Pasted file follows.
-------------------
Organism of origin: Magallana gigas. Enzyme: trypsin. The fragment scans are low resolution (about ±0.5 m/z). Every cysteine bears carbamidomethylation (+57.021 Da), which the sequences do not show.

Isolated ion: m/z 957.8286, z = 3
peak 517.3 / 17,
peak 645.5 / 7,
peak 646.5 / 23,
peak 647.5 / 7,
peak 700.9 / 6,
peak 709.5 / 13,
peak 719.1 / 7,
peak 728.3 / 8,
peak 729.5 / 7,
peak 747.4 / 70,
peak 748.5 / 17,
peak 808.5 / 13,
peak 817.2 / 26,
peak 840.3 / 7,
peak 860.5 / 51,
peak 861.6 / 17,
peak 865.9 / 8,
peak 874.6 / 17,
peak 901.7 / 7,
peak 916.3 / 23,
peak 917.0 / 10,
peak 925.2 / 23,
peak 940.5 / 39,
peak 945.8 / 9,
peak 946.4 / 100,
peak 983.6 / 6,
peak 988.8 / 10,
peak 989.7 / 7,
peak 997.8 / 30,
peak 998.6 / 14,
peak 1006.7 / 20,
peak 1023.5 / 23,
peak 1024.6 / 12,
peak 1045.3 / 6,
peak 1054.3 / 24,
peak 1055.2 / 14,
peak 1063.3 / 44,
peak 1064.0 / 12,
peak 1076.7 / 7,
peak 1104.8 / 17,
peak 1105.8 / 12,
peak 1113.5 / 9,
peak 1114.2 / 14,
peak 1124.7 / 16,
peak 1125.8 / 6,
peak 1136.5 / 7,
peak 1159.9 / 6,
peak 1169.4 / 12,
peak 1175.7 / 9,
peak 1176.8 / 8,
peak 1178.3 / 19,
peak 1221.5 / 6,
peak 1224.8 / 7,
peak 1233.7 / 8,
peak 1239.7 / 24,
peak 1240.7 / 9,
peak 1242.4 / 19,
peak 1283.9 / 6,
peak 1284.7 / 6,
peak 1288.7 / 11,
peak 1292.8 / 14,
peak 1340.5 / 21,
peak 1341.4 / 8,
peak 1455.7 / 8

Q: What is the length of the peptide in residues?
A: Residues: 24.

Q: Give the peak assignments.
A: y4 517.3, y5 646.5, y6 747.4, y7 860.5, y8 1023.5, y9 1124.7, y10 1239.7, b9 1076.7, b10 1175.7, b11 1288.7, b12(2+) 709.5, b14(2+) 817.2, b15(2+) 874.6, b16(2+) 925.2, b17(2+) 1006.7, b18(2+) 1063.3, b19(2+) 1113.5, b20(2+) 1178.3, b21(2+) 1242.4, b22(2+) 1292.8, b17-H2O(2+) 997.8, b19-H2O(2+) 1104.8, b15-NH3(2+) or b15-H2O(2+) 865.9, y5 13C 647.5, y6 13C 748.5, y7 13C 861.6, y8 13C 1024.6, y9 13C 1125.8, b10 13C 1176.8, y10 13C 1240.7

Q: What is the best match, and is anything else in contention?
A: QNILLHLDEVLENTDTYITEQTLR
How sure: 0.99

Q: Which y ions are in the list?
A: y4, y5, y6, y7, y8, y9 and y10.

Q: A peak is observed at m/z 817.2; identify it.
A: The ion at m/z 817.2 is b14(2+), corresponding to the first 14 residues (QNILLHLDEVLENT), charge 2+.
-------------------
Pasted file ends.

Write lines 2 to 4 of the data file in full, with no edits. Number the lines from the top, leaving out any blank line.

Isolated ion: m/z 957.8286, z = 3
peak 517.3 / 17,
peak 645.5 / 7,